I’ve met many interesting strangers in Russia. The vast majority of the experiences have been very positive. In 2005, I met a delightful stranger that captures the essence of the “typical” Russian. I went to the Gorky Sea, a large reservoir outside Nizhny Novgorod, that acted as the regional getaway since Soviet times. On short notice, hotels are usually full, so locals rent out rooms in their apartments. Boris negotiated one of these deals, and so we boarded in an infamous Soviet apartment building, our host, an elderly babushka. Her apartment was big enough to host another couple in the room next to us. There, a husband and wife, likely in their fifties, settled in for the weekend. The meeting happened in typical fashion. They noticed Boris and me speaking English and then fascination bolted out of the gate. Once introduced as an American, the husband was simply stunned. He’d never met an American before and was elated. Again, in typical fashion, he insisted on drinking with me as a sign of welcome and friendship. His gold teeth shimmered in the dreary room. Within seconds, I heard the familiar “thump” of a bottle of vodka set on the table and the clinking of the shot glasses. I feel I’m barely exaggerating that if I met a Russian in the middle of a desert, he’d have that bottle and glasses ready at any moment. It was Boris’ translation that please me the most. He said, “I’m not even able to translate how excited this guy is to meet you.” How can you feel any more welcome than that?
There were some small, incidental gestures that still make me smile. Sometimes I would get stuck in a language barrier and a Russian would rescue me because they spoke English. One time, a cashier at the grocery store persistently asked me a question. I was completely stumped and it seemed that our transaction was about to fall apart because of this silly obstacle. From left field, I heard a bold, monotonous voice, “She wants to know if you have a discount card.” Oh! No, I don’t. The eavesdropper pulled his own card out quickly and scanned it for me and the transaction was saved.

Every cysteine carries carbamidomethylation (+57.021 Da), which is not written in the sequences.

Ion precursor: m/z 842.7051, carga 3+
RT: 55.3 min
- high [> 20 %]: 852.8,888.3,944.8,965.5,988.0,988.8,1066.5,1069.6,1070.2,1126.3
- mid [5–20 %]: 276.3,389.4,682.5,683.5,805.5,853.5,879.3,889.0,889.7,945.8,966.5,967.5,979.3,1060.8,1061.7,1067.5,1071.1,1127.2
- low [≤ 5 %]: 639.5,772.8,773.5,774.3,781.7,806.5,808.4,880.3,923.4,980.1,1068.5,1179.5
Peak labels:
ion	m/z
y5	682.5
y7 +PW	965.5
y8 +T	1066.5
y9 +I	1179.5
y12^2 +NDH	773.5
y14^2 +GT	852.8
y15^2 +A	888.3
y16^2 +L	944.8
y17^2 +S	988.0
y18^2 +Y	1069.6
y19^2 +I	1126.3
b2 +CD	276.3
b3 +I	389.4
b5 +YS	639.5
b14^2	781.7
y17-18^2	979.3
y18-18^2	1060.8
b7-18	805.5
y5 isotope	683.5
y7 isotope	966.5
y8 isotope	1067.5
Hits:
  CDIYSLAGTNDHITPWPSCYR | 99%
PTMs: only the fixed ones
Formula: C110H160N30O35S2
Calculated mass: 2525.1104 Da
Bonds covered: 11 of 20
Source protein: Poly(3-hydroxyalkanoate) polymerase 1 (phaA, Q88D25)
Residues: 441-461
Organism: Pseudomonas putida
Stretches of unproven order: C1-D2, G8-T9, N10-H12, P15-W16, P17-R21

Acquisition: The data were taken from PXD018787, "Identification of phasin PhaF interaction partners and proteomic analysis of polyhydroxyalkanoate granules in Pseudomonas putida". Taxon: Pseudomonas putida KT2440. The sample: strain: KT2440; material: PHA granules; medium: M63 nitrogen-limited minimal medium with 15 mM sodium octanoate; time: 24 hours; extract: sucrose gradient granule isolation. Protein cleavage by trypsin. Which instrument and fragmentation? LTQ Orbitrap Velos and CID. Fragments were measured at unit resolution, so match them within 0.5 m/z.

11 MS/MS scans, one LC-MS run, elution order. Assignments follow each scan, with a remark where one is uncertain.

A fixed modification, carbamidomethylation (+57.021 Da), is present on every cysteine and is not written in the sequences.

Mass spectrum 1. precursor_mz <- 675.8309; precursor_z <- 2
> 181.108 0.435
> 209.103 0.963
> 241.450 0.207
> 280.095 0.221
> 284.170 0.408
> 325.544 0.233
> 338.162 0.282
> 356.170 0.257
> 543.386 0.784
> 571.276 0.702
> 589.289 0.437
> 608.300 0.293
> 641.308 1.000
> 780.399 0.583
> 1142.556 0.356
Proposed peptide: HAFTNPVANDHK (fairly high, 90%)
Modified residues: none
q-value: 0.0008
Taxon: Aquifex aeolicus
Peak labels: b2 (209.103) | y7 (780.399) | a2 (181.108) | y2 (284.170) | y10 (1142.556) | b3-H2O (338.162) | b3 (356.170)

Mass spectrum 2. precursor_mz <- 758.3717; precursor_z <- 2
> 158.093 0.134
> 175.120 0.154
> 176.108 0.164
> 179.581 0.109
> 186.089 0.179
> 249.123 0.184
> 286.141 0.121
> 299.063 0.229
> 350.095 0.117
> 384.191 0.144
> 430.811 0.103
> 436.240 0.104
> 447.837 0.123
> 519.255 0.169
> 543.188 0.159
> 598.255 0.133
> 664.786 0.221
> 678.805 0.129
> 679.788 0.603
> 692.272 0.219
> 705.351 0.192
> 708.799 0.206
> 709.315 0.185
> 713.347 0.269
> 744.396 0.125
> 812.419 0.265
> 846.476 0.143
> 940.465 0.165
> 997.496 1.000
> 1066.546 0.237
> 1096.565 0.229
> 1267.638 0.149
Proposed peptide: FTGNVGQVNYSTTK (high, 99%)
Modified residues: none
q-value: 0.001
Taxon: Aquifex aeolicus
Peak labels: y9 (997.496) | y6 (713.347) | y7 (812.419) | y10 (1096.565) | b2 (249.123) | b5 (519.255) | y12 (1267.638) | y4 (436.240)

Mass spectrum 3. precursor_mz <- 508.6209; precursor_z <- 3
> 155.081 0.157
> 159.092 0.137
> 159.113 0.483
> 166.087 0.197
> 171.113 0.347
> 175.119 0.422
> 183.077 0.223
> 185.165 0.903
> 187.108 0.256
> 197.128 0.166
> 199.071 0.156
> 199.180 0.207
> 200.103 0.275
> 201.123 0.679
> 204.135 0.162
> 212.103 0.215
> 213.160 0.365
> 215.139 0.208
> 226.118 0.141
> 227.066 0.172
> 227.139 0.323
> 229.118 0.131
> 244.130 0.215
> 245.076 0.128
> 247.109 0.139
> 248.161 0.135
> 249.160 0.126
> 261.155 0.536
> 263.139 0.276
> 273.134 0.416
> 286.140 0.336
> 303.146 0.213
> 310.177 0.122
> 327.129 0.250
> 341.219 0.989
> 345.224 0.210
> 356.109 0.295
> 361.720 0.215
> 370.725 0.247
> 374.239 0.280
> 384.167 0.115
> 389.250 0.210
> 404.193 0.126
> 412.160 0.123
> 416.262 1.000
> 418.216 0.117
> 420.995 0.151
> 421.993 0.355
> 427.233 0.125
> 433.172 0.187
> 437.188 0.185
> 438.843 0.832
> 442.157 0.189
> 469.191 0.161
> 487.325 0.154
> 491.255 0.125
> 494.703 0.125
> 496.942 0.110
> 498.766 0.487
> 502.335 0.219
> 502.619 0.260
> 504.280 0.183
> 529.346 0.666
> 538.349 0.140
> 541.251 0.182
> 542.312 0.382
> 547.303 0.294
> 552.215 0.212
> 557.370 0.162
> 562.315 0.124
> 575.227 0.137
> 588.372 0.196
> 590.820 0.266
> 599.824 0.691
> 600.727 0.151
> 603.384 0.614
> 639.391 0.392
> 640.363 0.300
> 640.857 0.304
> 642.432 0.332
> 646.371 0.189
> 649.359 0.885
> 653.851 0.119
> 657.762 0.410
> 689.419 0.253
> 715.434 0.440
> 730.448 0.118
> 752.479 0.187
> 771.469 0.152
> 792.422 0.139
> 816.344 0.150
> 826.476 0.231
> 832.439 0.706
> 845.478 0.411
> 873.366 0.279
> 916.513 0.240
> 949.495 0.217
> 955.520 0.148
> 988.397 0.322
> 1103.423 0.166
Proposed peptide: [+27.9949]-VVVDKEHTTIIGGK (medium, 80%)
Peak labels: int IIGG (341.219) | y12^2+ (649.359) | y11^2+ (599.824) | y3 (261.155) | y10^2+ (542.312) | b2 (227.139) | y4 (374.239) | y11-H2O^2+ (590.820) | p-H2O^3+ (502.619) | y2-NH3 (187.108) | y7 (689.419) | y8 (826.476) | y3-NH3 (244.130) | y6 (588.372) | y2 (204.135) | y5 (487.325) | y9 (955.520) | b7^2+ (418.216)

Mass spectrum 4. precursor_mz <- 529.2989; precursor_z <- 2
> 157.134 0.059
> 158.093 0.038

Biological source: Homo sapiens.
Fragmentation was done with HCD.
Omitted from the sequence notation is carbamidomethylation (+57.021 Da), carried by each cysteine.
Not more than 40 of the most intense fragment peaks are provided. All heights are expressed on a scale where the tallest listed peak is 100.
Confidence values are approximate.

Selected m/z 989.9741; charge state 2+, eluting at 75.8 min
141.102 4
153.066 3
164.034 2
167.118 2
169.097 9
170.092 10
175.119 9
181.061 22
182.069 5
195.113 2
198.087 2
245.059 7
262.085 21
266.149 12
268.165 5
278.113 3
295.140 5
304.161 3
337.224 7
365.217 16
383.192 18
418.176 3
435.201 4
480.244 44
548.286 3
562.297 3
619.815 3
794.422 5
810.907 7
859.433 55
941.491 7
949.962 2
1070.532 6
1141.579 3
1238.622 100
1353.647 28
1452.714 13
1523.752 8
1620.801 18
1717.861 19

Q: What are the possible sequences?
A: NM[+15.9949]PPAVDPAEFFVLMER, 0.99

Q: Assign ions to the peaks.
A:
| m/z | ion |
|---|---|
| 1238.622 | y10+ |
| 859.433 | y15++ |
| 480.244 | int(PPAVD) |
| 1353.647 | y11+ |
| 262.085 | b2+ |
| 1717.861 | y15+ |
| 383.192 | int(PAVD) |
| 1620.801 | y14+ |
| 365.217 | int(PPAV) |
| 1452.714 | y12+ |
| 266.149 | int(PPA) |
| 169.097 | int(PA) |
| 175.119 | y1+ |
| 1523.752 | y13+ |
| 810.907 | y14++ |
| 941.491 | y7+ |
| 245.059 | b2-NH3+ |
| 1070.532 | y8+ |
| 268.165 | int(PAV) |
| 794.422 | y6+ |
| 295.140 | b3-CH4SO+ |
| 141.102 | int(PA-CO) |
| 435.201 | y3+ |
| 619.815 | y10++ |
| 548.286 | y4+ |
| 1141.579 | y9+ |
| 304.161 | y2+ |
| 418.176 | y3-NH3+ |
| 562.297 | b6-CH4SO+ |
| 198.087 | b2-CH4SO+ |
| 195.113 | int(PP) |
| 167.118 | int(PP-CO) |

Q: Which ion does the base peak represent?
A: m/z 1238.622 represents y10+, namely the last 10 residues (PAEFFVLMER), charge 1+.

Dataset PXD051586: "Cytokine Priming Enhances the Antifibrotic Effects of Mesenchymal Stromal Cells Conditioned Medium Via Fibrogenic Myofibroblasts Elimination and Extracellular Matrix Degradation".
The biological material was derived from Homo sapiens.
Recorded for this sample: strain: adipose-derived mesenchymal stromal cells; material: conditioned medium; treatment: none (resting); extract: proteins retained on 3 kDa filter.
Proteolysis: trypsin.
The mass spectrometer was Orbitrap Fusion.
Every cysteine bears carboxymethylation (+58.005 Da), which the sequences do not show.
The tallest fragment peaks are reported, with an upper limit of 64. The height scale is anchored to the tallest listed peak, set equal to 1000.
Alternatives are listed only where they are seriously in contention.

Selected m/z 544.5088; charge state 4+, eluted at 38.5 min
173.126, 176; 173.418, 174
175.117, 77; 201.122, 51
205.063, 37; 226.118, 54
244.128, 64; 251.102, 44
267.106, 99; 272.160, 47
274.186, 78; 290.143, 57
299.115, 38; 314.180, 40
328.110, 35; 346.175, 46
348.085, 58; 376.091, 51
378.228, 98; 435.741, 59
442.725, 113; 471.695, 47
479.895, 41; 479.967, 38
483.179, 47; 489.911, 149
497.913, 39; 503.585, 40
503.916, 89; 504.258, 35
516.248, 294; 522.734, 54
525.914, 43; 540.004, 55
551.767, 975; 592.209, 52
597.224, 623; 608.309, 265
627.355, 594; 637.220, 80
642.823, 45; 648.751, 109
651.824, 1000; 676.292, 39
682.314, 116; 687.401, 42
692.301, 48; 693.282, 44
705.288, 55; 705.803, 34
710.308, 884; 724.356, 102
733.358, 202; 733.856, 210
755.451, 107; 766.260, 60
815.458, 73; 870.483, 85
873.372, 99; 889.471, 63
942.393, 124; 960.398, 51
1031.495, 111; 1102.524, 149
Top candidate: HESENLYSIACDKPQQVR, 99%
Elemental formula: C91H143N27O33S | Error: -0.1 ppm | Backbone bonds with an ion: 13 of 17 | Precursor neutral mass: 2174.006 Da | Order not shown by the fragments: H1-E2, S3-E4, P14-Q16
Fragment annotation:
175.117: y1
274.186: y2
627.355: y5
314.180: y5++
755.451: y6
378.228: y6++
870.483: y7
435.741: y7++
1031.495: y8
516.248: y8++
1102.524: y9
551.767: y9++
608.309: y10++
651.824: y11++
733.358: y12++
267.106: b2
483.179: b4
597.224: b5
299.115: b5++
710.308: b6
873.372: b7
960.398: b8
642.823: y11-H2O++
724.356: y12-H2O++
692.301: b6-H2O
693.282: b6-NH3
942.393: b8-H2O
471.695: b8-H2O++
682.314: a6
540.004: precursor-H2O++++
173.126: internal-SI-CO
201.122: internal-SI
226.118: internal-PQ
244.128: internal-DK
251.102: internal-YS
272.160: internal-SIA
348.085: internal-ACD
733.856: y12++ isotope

The most peculiar incident occurred after I had gotten stopped by the police. I had actually committed a violation this time, and I was pretty nervous. At a traffic light, I got tired of waiting for a tram to turn right due to the heavy pedestrian traffic crossing the street. I pulled around the tram on the left side and raced through the intersection. Whistles blew from street police standing nearby, waiting to wave through the governor on his daily commute. We passed each other frequently on our way to work and the street is usually crawling with policemen. I should have known better. Patience is a virtue, I know, I know.
The police officer who stopped me was visibly agitated which only made things more stressful. I’ll get more into interactions with the police in a different section, but for now, it can simply be described as a complex test of wills between enforcer and defendant. As the officer and I struggled mightily to communicate, I got quite flustered. I was getting late for work, I was pulled over in the middle of a bus stop, and pedestrians and buses were swarming all around me. I was getting nowhere with the policeman and I let my imagination get the best of me.
Suddenly, a woman starts knocking on my passenger window. Conditioned to deal with this since gypsy children frequently approached my car for money at stoplights, I angrily waved her off. “I’m kinda busy here dammit!” She wasn’t deterred though, and I finally opened the window and yelled, “Что!” (What!) She replied patiently in English, “Excuse me, sir, but do you need help with translation?” Stunned, I said “Huh? Uh, yeah, okay.” How the hell did she even know what was going on here anyway? Regardless, here she was and she stepped comfortably in to the scene, immediately engaging with the officer. After the initial briefing, she told me that I needed to step into the police car to get a ticket since I did something bad. Immediately, the familiar police car situation was at hand. I knew what I was in for.
I stepped into the car and the woman walked me through the officer’s questions. It took a long time and the officer go frustrated. He wasn’t used to such a crazy situation and ultimately decided to tear up the ticket and let me go. The woman gave me the scoop and I was suddenly set free. I was scratching my head over the whole thing and I couldn’t help but ask, “Where did you come from? How did you know what was going on?” She answered that she had been waiting for the bus right where I got pulled over. She could hear the futile efforts of our conversation and decided to help out. She was a teacher or employee of the Linguistics University down the street. Her language skill, sincere empathy, and a twist of fate let our worlds to collide for a moment. I gave yet another heartfelt thank you, said goodbye, and she was gone forever. Did that really happen?